Photocatalytic activity measurements

The photocatalytic performance of the NZZN was tested by degrading 20 mg/L methyl orange (MO). First, a piece of the as-obtained NZZN sample (2 cm × 1 cm) was immersed into 20 mL MO and the solution was placed in dark room for 30 minutes at room temperature to make sure an adsorption-desorption equilibrium being reached. Then the mixed solution (containing about 18 mg ZnS/ZnO/Ni(OH)2 catalyst and 20 mL MO) was placed at a distance of 15 cm below a 250 W high-pressure mercury lamp with light wavelength from 350 nm to 450 nm which used as a light source. 4 mL MO solution was withdraw and measured its absorbance spectrum every 20 minutes using a UV-vis spectrophotometer (at λ = 464 nm) and poured back to the beaker after texting. It is noted that after every irradiation, the MO aqueous solution should be added deionized water to ensure it maintain the initial quality. Meanwhile, repeated tests were performed to examine the reusability of photocatalysts.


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This work was supported by the Foundation of National Key Basic Research and Development Program (No. 2010CB631001) and the Graduate Innovation Fund of Jilin University (No. 2016173).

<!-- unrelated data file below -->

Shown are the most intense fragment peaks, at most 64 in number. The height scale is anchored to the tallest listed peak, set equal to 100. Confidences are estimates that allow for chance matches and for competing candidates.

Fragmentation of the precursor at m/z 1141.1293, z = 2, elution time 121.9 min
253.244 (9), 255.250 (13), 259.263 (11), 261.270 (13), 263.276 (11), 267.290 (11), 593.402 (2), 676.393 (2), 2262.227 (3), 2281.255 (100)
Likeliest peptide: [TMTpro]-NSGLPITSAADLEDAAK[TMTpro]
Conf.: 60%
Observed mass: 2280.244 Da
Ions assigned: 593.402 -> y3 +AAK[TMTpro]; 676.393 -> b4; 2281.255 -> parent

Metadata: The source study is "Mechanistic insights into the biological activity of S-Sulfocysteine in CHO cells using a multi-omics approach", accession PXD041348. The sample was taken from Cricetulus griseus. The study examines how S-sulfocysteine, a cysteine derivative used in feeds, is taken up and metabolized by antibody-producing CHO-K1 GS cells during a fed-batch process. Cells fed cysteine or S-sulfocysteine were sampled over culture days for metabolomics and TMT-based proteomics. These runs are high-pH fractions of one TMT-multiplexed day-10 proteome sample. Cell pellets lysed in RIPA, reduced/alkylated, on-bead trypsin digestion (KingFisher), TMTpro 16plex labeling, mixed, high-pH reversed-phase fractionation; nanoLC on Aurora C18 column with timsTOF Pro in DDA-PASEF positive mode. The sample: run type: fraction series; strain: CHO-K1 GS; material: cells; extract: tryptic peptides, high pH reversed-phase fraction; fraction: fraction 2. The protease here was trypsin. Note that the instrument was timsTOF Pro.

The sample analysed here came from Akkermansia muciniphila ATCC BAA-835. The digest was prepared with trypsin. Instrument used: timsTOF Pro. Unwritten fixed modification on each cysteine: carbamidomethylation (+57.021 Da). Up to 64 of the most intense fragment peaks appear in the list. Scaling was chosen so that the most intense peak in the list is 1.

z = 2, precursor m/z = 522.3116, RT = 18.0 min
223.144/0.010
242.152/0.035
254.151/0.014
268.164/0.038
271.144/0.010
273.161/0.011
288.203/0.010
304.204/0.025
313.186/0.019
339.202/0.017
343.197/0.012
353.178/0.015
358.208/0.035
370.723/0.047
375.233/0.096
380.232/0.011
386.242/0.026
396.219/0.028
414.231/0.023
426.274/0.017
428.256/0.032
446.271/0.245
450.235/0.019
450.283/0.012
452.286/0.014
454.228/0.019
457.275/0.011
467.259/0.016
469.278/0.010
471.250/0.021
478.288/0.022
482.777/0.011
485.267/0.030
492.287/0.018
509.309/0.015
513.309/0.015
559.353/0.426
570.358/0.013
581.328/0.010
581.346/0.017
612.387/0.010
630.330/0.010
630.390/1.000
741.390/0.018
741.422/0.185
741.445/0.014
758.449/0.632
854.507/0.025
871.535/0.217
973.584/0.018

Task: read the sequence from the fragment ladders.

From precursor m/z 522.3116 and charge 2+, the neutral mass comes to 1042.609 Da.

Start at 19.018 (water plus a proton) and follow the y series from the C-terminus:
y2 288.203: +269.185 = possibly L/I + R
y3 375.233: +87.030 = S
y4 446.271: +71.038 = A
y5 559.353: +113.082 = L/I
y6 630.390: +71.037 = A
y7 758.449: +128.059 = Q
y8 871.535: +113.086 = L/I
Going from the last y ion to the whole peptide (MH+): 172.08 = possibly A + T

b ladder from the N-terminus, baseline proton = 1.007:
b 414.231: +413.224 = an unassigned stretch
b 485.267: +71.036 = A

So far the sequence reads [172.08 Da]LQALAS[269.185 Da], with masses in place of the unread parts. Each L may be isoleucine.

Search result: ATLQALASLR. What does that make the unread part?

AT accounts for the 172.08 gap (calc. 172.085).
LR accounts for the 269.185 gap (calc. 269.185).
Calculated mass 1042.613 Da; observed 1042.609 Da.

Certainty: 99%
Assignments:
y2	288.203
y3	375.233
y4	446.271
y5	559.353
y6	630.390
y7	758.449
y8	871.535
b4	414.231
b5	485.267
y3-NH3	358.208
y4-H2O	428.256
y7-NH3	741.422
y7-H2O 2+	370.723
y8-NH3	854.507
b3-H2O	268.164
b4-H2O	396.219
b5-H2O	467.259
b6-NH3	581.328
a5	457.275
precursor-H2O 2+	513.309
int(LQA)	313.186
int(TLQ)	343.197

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J.H. and X.B.W. contributed equally, designed and explored the strategy for fabricating the samples and carried out experiments. F.G.L. helped to complite the experiment. S.H., S.J.L. and Q.J. assisted in analyzing the experimental data and provided guidance. All authors discussed the experimental results and final manuscript.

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Correspondence to Shuang Han or Jianshe Lian.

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Hao, J., Wang, X., Liu, F. et al. Facile Synthesis ZnS/ZnO/Ni(OH)2 Composites Grown on Ni Foam: A Bifunctional Materials for Photocatalysts and Supercapacitors. Sci Rep 7, 3021 (2017). https://doi.org/10.1038/s41598-017-03200-2